A college professor and leader in the Black Lives Matter movement was apparently “swatted” Wednesday morning at her home in Los Angeles, causing a potentially dangerous encounter with heavily armed police.
Melina Abdullah, who co-founded Black Lives Matter Los Angeles, live-streamed the scene that unfolded outside her home: heavily armed and armored cops poised with their guns drawn, while a chopper circled overhead.
“The police are outside my house. They have guns pointed at my house,” Abdullah said, filming through the window. The stream has since been taken down.
Police later told her they’d received a call saying that a man had taken Abdullah and her children hostage and was threatening to kill them unless they handed over $1 million. The Los Angeles Police Department has not yet confirmed that the incident is being investigated as a swatting, which is considered an act of criminal harassment and can result in jail time.
“Swatting” is a dangerous prank where someone calls the police to report an incident at a private home — like a robbery or hostage situation — prompting the sending of heavily armed police to the address. A man in Kansas was killed by police in 2017 when they came to his house in response to a hoax 911 call placed by a “serial swatter.”
There was a spate of swatting incidents targeting celebrities in 2013. More recently, neo-Nazis have used swatting as a way to harass and intimidate activists, journalists, politicians, and people of color.
But it was clear from Abdullah’s voice on the live stream that she didn’t know what to make of the police surrounding her home and barking orders over a loudspeaker. And perhaps that’s not surprising, given the events of recent months: ongoing protests against policing; allegations of federal agents in unmarked vans detaining protesters in Portland, Oregon; and widespread suspicion that law enforcement are spying on Black Lives Matter activists.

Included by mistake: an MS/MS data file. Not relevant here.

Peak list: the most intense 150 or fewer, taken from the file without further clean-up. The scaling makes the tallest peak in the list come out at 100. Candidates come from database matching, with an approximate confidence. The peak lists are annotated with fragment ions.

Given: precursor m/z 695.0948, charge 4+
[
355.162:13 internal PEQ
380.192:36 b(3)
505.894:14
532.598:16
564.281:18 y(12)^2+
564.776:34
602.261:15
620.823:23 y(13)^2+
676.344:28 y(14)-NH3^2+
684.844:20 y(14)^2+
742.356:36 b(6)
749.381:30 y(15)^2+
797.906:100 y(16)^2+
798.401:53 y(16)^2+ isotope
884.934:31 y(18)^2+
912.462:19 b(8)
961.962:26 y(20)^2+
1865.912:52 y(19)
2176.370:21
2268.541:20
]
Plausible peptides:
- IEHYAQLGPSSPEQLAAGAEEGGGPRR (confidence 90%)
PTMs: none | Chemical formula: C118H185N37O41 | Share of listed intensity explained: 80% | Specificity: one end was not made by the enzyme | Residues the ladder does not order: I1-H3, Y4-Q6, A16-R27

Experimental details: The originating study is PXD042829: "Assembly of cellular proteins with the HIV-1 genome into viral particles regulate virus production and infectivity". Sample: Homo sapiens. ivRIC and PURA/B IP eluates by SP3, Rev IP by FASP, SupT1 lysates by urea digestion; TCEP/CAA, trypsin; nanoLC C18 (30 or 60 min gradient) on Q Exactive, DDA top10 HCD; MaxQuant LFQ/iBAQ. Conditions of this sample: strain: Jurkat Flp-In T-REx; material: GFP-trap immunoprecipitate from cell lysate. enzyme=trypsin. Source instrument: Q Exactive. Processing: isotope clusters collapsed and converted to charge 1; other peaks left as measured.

Just last week, a Black Lives Matter organizer in New York City found himself surrounded by riot cops and about two dozen police vehicles, which had blocked off two streets around his apartment building while a chopper buzzed above.
“What did I do,” he said on an Instagram live stream. “I was born Black, that’s what I did.” They were there to question him about allegations that he’d assaulted a police officer by yelling in their ear with a megaphone.
Abdullah instructed her children to call neighbors and friends to let them know what was happening. She appeared so fearful and confused that at one point, she even gave out her home address to her approximately 60,000 followers on Instagram and asked for people to come there (the video has since been deleted). She also gave out the names of her lawyers, and asked someone to call them, explaining that she didn’t want to stop filming.
Abdullah eventually went outside and yelled toward the police that she was holding her phone, then told them that her kids were inside. From inside, her daughter could be heard begging her to put it down.
Some neighbors gathered outside on the street. The police yelled at Abdullah to come over.
“You guys watch the kids, OK? The kids are in the house,” Abdullah told her neighbors. “Everybody see this: I don’t want them barging in my house when the kids are there. I don't know what will happen to my kids.”
When she approached, the police asked if she was in danger and explained that they’d received a call about a possible hostage situation.
“I’m fine,” she said. “My kids are petrified.”
Abdullah, a professor of pan-African studies at Cal State, was due to give a press conference later Wednesday morning about a petition circulating among faculty at the LA campus demanding that the university appoint her as the dean of ethnic studies.
Los Angeles Police Department did not respond to VICE News request for comment, and have not said whether the incident is being investigated as potential swatting.
Herb J. Wesson, president of the Los Angeles City Council, demanded “an immediate investigation” into the incident. “This appears to be an illegal act of swatting,” Wesson wrote on Twitter. “We need to hold whoever did this accountable.”
Cover: Melina Abdullah and attendees gather for a group photo at a Black Lives Matter event at Norman O. Hudson Park on Saturday, June 6, 2020, in Los Angeles. (Kent Nishimura / Los Angeles Times via Getty Images)